How to avoid overdesign

An important skill for designers besides HOW to design is to know when to STOP designing. Everyone gets caught up in their project at hand wanting to have the perfect outcome and before you know it, your design can start to look like you will be the only person to understand its purpose. Learning not to over design takes practice and communication. The happy medium of design comes with experience throughout your design career. “Less is more” rings true throughout the design world and should be a phrase that hangs over every designer’s head. Trying to incorporate too many ideas or design elements can leave you with a cluttered design that has lost its initial function. It can be easy to overdesign without even knowing you’re doing it. There are many tips and tricks of the trade to help designers become aware of overdesigning before their concepts crash and burn. Here are a few to keep in mind:


  •  Have a plan & don’t second-guess yourself

Know exactly how much time you have to get a project done. Having a clear plan of action can help the function of your design. It can be easy to second-guess yourself, especially if it is a new project or new client you are designing for. Remember to always go back to your proposal brief and review exactly what your client is asking for. If you come to the conclusion that YES! your design is achieving what the client wants, send it off and wait for feedback.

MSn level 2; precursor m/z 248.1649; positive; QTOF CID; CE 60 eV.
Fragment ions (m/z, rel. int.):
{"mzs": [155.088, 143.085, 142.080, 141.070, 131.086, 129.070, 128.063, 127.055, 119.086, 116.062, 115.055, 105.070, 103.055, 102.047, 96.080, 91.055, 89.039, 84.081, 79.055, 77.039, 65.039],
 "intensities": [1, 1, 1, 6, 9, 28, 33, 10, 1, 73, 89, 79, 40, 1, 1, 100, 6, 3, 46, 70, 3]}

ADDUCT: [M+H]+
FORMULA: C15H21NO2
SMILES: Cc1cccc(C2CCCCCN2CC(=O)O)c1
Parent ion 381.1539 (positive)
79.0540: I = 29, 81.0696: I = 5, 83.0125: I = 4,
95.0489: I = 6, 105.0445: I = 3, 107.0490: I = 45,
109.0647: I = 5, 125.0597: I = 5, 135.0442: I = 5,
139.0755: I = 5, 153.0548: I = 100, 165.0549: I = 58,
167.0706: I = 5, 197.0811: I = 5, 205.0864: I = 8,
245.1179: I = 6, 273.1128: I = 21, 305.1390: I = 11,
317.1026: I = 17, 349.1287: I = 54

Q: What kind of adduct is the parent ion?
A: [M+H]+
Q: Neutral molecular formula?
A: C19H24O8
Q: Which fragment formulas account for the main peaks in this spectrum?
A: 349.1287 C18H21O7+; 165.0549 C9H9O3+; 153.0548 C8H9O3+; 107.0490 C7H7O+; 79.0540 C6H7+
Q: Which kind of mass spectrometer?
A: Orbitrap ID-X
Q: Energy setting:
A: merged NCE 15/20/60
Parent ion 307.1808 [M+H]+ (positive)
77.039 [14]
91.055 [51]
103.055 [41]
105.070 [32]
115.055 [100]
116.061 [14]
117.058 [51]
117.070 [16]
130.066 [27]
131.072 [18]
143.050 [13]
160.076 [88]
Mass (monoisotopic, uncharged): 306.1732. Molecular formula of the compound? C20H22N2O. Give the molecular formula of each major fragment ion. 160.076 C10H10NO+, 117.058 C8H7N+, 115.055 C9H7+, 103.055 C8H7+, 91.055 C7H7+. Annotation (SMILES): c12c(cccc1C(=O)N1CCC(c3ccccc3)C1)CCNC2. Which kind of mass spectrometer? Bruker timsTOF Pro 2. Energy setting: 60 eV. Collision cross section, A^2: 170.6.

• Enlist a second set of eyes

Take a step back and take a break. When you have been consistently staring at a project and tirelessly working, it is nice to have someone else take a look. They might spot something you missed or give you constructive feedback. You as a designer can also be your own second set of eyes if you pull yourself out of the design process for a period of time and return to your design with a fresh mind. You will probably find yourself eliminating aspects rather than adding more.

  •  Consider each elements purpose

After taking a step back from your design it can be helpful to take some time and consider each element’s purpose. Does that color palette represent the brand? Do those lines actually break up the content? It is important to consider the purpose of each element in your design since if you can not justify its purpose it may be necessary to hit that delete button.

  • Create more than one version

Options, options, options. Whether it is a logo, web graphic or poster, more than one option can ensure a good outcome. Having multiple versions is very important when it comes to client work! It is better to see what elements work and what better way to visually notice in two designs than cramming every idea into one design. Trust me, it will not look cohesive. Your vision will come across cleaner from two versions than one cluttered one.

  • Always keep your goal in mind Know your audience and the purpose of the design.

Written by Erin Riley